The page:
Charges brought in extensive darknet drug trade case
The police have closed down Sweden’s largest darknet marketplace for drugs, Flugsvamp 2.0. Today, the administrator of the marketplace and four associates were prosecuted. The investigation of buyers and vendors continues.
The charges are based on a complicated and technically advanced police investigation. The suspects’ communication went through encrypted networks, communications channels and computers, but the police were still able to monitor the drug trade on the Flugsvamp 2.0 website and its administrator.
“Many people think that darknet is a hidden part of the internet where crimes can be committed anonymously and with impunity. They are completely wrong. We have developed our capabilities, and you cannot feel secure on hidden sites even when the criminal schemes are very advanced,” says Björn Eriksson, detective inspector at the National Cybercrime Centre and the person in charge of the investigation.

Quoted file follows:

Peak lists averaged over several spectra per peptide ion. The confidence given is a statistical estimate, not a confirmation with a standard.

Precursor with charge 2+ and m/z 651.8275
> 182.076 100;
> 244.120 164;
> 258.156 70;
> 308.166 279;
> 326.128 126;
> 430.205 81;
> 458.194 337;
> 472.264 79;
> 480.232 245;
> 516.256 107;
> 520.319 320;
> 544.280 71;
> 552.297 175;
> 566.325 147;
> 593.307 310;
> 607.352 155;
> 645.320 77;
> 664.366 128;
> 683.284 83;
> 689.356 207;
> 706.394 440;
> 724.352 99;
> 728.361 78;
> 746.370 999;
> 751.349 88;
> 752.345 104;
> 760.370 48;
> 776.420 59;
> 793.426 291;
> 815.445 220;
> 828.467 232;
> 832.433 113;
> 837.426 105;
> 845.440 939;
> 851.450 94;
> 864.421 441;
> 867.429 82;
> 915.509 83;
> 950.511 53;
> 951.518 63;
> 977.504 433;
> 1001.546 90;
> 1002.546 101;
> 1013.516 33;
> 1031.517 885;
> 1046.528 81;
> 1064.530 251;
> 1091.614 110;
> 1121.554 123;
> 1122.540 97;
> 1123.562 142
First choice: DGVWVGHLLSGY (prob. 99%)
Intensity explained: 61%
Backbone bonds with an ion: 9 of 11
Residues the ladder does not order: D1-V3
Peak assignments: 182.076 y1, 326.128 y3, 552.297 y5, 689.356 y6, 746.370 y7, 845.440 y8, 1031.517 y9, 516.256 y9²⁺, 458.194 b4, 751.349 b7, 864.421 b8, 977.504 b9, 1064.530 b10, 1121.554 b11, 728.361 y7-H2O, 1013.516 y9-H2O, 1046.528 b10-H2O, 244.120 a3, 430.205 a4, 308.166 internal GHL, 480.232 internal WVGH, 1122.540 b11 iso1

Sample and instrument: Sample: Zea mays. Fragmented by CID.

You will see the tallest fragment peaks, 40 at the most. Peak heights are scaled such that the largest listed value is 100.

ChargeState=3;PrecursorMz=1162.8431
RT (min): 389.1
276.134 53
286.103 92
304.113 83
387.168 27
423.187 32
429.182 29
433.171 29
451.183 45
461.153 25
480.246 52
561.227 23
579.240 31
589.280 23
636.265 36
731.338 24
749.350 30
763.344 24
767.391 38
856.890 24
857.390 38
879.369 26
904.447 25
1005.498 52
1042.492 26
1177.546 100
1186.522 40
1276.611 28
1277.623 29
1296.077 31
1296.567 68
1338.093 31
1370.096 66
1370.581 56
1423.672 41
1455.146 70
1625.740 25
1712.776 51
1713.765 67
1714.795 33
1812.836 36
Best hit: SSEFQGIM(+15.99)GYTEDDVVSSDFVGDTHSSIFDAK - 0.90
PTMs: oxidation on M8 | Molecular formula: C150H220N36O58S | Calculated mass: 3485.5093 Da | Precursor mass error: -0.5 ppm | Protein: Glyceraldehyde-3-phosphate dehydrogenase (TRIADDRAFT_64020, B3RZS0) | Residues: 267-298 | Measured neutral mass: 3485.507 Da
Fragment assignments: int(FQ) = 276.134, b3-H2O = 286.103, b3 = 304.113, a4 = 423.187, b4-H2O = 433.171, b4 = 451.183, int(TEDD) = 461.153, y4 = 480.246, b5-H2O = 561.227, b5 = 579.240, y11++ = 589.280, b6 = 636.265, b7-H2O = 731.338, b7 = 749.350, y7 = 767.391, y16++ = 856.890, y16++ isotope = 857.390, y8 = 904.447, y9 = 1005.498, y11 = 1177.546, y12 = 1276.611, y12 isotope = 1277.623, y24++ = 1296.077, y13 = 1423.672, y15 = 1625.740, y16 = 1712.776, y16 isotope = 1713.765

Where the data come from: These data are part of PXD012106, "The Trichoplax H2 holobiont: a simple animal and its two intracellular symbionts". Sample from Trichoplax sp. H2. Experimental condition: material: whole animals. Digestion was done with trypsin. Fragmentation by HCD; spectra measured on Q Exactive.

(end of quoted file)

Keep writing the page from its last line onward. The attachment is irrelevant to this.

The schemes were advanced and many countries were involved; for example, the payments are believed to have been made through advanced bitcoin transactions and money laundering schemes. During the investigation, the police cooperated with 25 countries, including Hong Kong, Panama and Germany.
Europol’s European Cybercrime Centre (Dark Web Team) provided operational and analytical support to the investigation.
The main suspect is charged with gross and exceptionally gross narcotics offences, a gross money laundering offence and falsification of an instrument, among other offences. In addition, four individuals are charged with money laundering offences.
The police investigation continues
In their investigation, the police were able to identify many of the 600 vendors and 17,000 buyers who are believed to have carried out more than 320,000 transfers of drugs. Many pieces of information that came to light in the two-year-long police investigation are followed up by the police.
“Based on the information that was revealed in the investigation, a new operation has been initiated against individuals identified as suspected buyers and vendors at the now-defunct marketplace,” says Björn Eriksson.